incorporate the standard 15 minute and 30 minute slots, because not everyone
needs or wants an SOS. We’re also looking at creating healing oriented teams.
We have grants out for team care in diabetes, but we want create teams of
professionals who focus on how to create health as well as manage disease.
Integrator: The “medical home” model seems to be taking
off in primary care, backed by family docs, pediatricians, osteopaths and
internal medicine doctors. What role do you see for integrative medicine and
specifically the distinctly licensed complementary healthcare providers in this
We need to all agree on what we want to accomplish with our work. If a common
goal is to create health for the communities we serve, we need to address the
barriers that are preventing us from achieving it. Once the team agrees on a
common mission or goal, it becomes the focus that a trans-disciplinary team can
work towards as a group. This will encourage professionals to come together and
in doing so, learn from one another while we create something new. One
specialty can’t do this alone. We need to learn how to work together to create
health-oriented teams. How this team is defined, depends on the needs of the
community we intend to serve. The challenge is that we all believe everyone
needs what we know. This is a good example of the importance of recognizing our
own bias so it does not get in the way of what our patients need most to heal,
which may or may not be what we have to give.
Integrator: I believe you
are the sole person is presently serving in the leadership of both the
Consortium of Academic Health Centers for Integrative Medicine and the American
Board of Integrative Holistic Medicine – through which you have certification.
How do you envision the optimal relationship between these two entities?
Each of these organizations has individual missions that resonate a common
theme. The ABIHM focuses on educating clinicians to deliver healing-oriented
care while the CAHCIM is focused on transforming medical education towards
health and healing. The optimal relationship is collaboration and sharing
insights and strategies on how to create this shift in each of their areas of
Integrator: I am curious
about how your text, Integrative Medicine, is doing. It is quite a
compendium of thinking and practice by medical doctors about medical practice.
Can you share some numbers – total sales, number of academic or integrative
programs that have adopted it as core text, etc.
I don’t know how many have been sold, but I was recently notified by the
publishers that it is being translated into Spanish, which seems like a good
sign. The main goal for this text was for it to be a tool for clinicians to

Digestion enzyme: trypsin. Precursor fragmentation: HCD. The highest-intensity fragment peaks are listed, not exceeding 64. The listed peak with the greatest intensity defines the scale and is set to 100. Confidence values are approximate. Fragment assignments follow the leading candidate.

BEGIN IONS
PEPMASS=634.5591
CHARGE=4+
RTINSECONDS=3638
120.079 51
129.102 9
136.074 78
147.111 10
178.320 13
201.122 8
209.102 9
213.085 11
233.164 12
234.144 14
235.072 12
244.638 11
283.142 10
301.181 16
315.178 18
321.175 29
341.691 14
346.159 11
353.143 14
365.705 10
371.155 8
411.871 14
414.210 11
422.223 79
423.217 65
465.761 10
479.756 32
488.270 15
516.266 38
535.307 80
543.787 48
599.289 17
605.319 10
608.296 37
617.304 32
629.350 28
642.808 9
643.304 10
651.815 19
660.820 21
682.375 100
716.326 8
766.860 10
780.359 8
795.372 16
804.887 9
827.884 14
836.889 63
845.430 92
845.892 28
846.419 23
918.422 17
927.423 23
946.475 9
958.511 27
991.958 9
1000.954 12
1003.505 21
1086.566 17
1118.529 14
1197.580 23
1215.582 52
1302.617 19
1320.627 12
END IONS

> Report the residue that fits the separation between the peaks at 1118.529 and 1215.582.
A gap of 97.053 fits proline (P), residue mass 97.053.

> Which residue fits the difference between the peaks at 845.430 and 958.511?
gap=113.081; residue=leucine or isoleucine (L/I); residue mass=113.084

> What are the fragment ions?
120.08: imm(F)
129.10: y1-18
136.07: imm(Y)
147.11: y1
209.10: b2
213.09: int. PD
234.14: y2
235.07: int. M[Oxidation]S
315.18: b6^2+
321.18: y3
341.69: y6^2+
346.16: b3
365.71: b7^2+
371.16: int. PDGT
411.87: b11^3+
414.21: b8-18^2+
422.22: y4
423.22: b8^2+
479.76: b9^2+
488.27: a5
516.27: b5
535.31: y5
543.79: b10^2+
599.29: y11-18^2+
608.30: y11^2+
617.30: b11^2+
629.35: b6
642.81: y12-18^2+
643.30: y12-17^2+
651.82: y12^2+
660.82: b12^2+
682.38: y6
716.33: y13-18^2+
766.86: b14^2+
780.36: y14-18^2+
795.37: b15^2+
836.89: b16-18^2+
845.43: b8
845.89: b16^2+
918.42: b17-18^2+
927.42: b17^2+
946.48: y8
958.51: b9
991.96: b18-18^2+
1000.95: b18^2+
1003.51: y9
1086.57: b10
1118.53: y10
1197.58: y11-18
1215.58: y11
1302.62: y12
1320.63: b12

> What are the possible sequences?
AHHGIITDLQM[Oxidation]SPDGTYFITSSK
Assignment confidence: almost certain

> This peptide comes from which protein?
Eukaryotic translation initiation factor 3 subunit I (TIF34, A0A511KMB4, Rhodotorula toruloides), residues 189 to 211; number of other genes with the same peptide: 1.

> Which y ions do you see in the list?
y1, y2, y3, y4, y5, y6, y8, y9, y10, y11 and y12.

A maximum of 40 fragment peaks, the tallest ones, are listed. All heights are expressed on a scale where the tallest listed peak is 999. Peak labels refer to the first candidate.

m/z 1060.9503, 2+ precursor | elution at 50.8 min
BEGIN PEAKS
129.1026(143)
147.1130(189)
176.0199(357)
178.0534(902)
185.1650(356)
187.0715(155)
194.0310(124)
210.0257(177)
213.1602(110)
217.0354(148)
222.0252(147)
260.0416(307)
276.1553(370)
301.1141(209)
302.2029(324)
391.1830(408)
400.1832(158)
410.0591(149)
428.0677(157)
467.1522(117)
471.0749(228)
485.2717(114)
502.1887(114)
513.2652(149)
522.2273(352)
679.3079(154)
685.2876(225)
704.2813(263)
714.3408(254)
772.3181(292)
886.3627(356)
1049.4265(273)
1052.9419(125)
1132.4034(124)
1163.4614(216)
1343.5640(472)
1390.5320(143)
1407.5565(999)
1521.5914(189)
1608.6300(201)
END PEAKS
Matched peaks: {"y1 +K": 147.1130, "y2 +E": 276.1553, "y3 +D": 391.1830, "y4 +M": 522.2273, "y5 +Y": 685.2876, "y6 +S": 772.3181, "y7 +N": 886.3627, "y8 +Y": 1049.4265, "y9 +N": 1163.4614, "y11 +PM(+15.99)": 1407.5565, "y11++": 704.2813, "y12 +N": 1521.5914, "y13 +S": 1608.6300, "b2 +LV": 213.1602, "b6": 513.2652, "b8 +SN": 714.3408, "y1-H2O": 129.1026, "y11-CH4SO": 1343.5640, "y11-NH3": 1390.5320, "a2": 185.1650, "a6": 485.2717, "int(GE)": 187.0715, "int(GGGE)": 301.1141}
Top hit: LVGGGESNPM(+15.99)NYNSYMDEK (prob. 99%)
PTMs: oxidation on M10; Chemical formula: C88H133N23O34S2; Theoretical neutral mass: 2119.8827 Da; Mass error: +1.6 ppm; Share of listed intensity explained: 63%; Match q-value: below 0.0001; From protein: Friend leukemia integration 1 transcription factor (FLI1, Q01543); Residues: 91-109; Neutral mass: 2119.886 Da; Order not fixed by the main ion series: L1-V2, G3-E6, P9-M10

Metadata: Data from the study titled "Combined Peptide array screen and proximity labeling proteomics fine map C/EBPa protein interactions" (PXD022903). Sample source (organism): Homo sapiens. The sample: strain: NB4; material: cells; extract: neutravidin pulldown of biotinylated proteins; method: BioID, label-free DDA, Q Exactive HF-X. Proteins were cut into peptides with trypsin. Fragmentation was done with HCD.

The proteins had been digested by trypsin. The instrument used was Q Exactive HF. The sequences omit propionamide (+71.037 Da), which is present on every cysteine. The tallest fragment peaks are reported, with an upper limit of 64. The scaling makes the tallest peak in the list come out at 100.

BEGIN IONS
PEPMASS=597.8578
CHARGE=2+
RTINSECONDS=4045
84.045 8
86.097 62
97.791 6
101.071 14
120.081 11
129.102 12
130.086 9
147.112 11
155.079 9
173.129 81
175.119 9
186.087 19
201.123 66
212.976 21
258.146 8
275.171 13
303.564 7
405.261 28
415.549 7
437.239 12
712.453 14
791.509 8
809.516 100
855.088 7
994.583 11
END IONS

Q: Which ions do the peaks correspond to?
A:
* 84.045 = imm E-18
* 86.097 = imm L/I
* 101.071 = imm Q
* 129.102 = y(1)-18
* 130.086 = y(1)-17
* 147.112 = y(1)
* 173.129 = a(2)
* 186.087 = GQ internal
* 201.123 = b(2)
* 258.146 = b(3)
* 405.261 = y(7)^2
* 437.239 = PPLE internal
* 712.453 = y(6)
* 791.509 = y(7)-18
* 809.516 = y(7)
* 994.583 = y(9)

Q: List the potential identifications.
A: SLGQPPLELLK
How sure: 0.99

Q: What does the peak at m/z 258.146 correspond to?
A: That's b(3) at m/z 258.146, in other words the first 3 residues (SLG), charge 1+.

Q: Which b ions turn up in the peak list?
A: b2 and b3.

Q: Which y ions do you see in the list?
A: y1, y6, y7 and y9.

feel more comfortable incorporating unconventional therapies into practice. It
is a sad state of our current system and the economics of health care that
physicians have become most comfortable using one therapeutic modality
(pharmaceuticals). As we analyze the evidence and address potential harm,
hopefully we will become more comfortable prescribing other therapies that have
less [potential for harm].
Integrator: As you know,
under another hat I work closely with academics from the complementary and
alternative healthcare disciplines. To date, there remains a good deal of
segregation in the so-called integrative medicine dialogue. For instance, the
ABIHM course. What steps or recommendation do you have that will help us best
bring a deeper integration of other practitioners into the integrative medicine dialogue?
“Changing how we look at our job”
“In our culture, we
optimal body function with less pain ‘
I believe it is easier to understand who to invite to the party when we know
what we want the party to accomplish. In our culture in Madison, Wisconsin, we
have identified three major health care needs: 1. Achieving ideal weight, 2.
maintaining optimal body function with less pain and 3. to be happy. We are
trying to change how we look at our job. I could also call these things;
obesity, myofacial pain and mental illness. But we want to pull out what is
right with the person instead of treating what is wrong. For example, for
myofascial health, my culture may best be served by a team that consists of a
body worker to address physical imbalance, a mindfulness instructor or
psychologist to address how the body sympathizes when our mind is under stress
and a spiritual guide to help the individual connect with those things that
give life meaning and purpose. This team is mobilized by the primary clinician
who has invested in a relationship that creates insight into what is needed for
self-healing mechanisms to unfold. The
professionals involved will have talents that will most effectively facilitate
health for the needs of the community. If we are successful, our patients will
need the team less, which will reduce long-term costs and make everyone happy……
and then number 3 is achieved as a side effect! And hopefully we will all enjoy
each other’s company and have fun at the party.